Thin Places


The term “thin place” has occasionally been overused, but it does seem to me to contain a truth that has everything to do with pilgrimage. Iona, Lindisfarne, the ruined priory of Llanthony in the Black Mountains of Wales: these are places whose transparency to the divine goes back to the earliest days of the faith in these islands – perhaps beyond. Alex Klaushofer calls them sites “where the boundary between heaven and earth [is] permeable”; Mark D Roberts says, “a thin place is defined as a place where God’s presence is known with particular immediacy.”

Michelle Van Loon writes of getting lost with her husband in Jerusalem, and ending up at the Western Wall, the last intact remnant of the Temple that was destroyed in AD 70, during the First Jewish-Roman War:

We were standing in a thin place.

Many of us have had these experiences even when we haven’t travelled a step. These moments during a time of worship or prayer, during a period of great sorrow or trial can undo us with an overwhelming awareness of God’s nearness, holiness, and love. Eternity invades time, and the membrane between heaven and earth seems thin as silk. It takes a pilgrim to breathe the atmosphere there.

To me, this is the very essence of pilgrimage. Perhaps such places are not reachable without an inward journey; which can, it seems, be brought about as much by stillness and prayer as by an outward, physical journey.

I have found the thinnest of places along the shore of Lake Galilee, on the beach where Jesus is said to have cooked breakfast for the disciples (John 21.12), on the morning when he restored Peter. I have found the membrane drawn thin as the green light under the trees in the grounds of Walsingham Priory. And I have found the silent air in my own room barely concealing the nearness of God. Pilgrimage contains its own homecoming, even in the journey itself.

CS Lewis suggests that our own soul may be shaped, like a key, to unlock a particular door in the house with many rooms (John 14.2). Each of us is utterly unique, and the route of our pilgrimage, whether it is as apparently well-trodden as the Camino de Santiago, or as well-hidden as our own room (Matthew 6.6), is our own thread in God’s nearness, kept somehow for each of us alone. I think sometimes that these places carry such a charge of numinosity for each of us because they are, like God, outside time as we understand it – without duration, still, inaccessible to understanding or to thought.

A Long Pilgrimage

This is one of the last posts I made on both my earlier blogs (see this blog’s About page) and since it led directly to my establishing A Long Restlessness, I thought it would be right to begin with it here:

Over the years I have had more than thirty homes. Eight of the moves, starting before I was able to walk, were fitted in before I was 20, thanks to my peripatetic mother. I must have caught the bug, for I simply carried on, as jobs and personal circumstances moved me around the country; my church affiliations have changed too – not quite so often! – sometimes along with my address. And yet I have longed for contentment, envied those whose settled lives enabled them simply to stay put and watch the seasons change, and the years bring the patterns of history across a settled landscape.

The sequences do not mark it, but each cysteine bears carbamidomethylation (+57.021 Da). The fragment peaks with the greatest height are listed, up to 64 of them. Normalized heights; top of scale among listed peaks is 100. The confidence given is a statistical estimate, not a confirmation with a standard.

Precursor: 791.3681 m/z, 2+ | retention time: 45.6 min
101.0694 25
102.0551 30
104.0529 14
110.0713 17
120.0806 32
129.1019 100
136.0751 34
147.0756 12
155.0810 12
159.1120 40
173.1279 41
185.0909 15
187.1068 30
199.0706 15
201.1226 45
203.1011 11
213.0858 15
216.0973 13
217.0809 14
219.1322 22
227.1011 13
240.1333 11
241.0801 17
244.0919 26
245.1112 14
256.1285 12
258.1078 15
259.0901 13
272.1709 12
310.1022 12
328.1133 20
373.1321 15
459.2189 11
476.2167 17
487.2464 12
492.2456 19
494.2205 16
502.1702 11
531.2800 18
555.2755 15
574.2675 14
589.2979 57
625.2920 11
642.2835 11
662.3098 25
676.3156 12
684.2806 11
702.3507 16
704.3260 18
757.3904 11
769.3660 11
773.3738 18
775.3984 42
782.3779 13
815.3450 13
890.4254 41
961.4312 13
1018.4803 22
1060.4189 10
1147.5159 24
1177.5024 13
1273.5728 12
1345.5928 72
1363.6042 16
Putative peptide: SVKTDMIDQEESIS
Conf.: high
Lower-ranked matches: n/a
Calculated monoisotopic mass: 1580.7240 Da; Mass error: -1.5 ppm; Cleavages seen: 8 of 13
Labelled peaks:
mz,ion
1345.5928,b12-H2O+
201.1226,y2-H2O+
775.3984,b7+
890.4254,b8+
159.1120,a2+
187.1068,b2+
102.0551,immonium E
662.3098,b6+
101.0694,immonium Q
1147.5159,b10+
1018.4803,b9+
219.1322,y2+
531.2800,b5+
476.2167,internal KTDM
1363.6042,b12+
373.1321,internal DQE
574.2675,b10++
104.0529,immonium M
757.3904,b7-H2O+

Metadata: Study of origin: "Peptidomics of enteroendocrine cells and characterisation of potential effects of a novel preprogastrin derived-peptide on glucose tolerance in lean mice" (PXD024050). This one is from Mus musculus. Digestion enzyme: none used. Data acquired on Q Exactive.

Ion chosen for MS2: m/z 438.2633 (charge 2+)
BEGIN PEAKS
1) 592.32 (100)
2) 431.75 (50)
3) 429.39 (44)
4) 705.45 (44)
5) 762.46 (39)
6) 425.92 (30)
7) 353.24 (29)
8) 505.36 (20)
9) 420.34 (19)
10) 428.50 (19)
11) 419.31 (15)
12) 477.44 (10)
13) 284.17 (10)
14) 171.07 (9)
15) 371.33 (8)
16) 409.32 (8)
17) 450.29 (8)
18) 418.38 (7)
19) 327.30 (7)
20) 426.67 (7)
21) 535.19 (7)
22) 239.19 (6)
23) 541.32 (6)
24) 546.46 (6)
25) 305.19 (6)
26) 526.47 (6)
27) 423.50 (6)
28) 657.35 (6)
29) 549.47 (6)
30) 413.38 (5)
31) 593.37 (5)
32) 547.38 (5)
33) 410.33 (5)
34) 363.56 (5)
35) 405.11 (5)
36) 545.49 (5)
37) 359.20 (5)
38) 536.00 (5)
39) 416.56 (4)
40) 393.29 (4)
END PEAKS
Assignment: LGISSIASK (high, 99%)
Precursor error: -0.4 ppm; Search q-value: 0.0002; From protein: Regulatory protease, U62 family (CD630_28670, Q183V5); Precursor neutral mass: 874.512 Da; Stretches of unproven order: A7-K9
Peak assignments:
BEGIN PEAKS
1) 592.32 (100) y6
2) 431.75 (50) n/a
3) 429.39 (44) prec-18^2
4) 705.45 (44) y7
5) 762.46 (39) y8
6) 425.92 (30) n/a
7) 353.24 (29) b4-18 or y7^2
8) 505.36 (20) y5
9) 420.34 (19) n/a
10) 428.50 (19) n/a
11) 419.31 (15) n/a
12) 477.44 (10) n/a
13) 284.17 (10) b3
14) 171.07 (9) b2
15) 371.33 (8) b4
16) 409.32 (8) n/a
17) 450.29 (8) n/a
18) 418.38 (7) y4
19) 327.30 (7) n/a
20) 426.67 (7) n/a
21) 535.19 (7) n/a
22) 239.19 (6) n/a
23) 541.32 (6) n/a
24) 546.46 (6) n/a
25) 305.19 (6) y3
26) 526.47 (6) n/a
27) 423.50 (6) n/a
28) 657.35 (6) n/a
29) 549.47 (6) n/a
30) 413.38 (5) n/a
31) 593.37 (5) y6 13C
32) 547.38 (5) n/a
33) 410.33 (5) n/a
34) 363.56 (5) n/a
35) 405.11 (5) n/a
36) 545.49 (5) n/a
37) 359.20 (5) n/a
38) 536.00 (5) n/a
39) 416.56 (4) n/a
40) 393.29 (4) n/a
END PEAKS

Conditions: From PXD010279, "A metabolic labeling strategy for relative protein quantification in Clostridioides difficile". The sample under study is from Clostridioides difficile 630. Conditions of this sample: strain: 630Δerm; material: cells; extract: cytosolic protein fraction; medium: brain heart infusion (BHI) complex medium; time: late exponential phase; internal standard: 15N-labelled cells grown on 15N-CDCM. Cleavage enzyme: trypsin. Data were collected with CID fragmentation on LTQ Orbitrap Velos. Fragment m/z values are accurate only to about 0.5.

Michelle Van Loon, in her moving book Born to Wander: Recovering the Value of our Pilgrim Identity, quotes Søren Kierkegaard:

Faith expressly signifies the deep, strong, blessed restlessness that drives the believer so that he cannot settle down at rest in this world, and therefore the person who has settled down completely at rest has also ceased to be a believer, because a believer cannot sit still as one sits with a pilgrim’s staff in one’s hand – a believer travels forward.

Pilgrimage, though, is more than moving on. Van Loon (ibid.) distinguishes three “parallel, sometimes overlapping streams” of pilgrimage in Scripture:

  • Moral pilgrimage focuses on everyday obedience to God.
  • Physical pilgrimage emphasises a bodily journey to a holy site in order to seek God.
  • Interior pilgrimage describes the pursuit of communion with God through prayer, solitude and contemplation.

Restlessness, as Michelle Van Loon points out, is potentially a powerful compass. As she reminds us, St Augustine of Hippo wrote, “You have made us for yourself, O Lord, and our hearts are restless until they rest in you.” My own restlessness has been an odd alternation between my own self-will, and (often misplaced) longings, and God’s calling me back on to the path to “communion with [him] through prayer…” Again and again I am reminded of Proverbs 20.24: “All our steps are ordered by the Lord; how then can we understand our own ways?”

But how can we know that we are on the right path? Gradually, I am coming to the conclusion that we cannot. When God called Abram, he merely said, we are told, “Go from your country and your kindred and your father’s house to the land I will show you” (Gen 12.1) “The land I will show you…” Not the land I have shown you, the land to which I have given you directions and a grid reference. “So Abram went, as the Lord had told him…” (v. 4) And Abram wandered around all over the place, from adventure to misadventure, not knowing the way; but in the end he came to the place where God could say to him, “Raise your eyes now, and look from the place where you are, northwards and southwards and eastwards and westwards…” (Gen 13.14) and Abram saw the land to which he had been called.

We cannot know the way; but our steps are indeed ordered by the Lord, if we love him, and will only draw near to him in prayer. He simply says, as he always does, “Go”, or even “What is that to you? Follow me!” (John 21.21)